Often, this can be attributed not only to the inherent difficulty of graduate-level work but also to the tendency of this particular student population to link academic success with self-image. Graduate students almost always have a history of academic achievement, and when they face the inevitable challenges of graduate work, they are far more likely to experience a decline in self-esteem and an increase in anxiety and depression.

For this reason, graduate students must prioritise their mental health, including taking proactive steps to recognise when a mental health concern may be emerging. Once students learn to identify these warning signs, such as difficulty sleeping, irritability, or loss of appetite, they can more readily seek out the professional help they need and deserve.

The Takeaway

University truly is a rite of passage, but it can also bring with it tremendous stress that students may not be prepared for. The good news, however, is that there are many steps higher education students, parents, faculty, and administrators can take to help these students reduce their stress and maintain their mental health.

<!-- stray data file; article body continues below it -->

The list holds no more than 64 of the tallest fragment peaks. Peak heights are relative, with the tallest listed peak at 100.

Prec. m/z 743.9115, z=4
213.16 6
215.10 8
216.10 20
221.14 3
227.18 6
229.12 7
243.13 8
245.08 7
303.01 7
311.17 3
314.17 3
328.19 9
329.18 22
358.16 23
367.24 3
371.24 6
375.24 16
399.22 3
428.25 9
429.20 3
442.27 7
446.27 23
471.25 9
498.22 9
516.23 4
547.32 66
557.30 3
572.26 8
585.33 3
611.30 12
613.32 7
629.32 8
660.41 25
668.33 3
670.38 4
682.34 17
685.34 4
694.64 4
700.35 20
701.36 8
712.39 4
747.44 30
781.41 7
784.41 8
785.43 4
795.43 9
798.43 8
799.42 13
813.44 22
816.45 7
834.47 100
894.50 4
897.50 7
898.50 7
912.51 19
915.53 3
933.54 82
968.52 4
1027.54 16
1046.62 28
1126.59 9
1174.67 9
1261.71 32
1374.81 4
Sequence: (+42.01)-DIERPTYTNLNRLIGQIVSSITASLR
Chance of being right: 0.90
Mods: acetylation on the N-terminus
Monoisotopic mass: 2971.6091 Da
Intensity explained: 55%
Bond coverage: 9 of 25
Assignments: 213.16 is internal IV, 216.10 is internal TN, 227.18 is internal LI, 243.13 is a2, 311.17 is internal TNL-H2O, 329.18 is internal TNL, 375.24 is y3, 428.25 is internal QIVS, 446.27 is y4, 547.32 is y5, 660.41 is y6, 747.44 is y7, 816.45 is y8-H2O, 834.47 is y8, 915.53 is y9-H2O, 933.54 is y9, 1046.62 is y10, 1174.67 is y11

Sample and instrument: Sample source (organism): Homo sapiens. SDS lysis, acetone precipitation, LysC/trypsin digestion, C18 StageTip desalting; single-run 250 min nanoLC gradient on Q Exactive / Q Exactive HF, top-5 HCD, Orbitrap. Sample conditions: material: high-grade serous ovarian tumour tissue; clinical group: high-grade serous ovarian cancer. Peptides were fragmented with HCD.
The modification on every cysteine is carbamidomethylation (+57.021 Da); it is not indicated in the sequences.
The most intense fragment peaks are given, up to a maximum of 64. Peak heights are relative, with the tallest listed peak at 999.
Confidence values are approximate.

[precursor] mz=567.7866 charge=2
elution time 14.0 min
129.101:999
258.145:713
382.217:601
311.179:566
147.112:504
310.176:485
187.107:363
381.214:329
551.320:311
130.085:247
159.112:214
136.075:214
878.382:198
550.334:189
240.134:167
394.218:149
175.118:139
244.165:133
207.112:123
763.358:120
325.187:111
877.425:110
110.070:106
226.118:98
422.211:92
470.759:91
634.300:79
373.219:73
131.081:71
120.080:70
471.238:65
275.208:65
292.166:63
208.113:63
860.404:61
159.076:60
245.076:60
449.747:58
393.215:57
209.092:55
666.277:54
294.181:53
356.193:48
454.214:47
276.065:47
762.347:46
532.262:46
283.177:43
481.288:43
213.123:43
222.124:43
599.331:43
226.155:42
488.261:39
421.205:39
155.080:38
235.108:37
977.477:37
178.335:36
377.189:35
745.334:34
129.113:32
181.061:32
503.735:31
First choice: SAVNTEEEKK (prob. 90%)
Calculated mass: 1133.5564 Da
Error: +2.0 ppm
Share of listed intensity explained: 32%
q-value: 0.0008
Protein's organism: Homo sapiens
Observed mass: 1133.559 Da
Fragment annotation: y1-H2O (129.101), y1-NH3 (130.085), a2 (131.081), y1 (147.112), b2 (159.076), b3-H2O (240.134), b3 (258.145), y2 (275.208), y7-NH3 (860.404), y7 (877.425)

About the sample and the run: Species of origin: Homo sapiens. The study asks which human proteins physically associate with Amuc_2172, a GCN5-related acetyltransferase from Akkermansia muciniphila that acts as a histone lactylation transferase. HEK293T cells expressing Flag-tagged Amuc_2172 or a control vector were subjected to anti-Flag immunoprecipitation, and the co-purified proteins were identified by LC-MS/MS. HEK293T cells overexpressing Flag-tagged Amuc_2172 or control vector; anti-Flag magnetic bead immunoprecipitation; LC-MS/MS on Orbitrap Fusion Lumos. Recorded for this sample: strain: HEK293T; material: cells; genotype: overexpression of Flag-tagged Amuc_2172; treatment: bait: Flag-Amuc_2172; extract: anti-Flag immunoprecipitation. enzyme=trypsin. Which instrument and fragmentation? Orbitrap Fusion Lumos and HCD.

About the Author

My Headshot_Katie
Katie Brenneman is a passionate writer specializing in lifestyle, mental health, education, and fitness-related content.

When she isn't writing, you can find her with her nose buried in a book or hiking with her dog, Charlie. To connect with Katie, you can follow her on Twitter.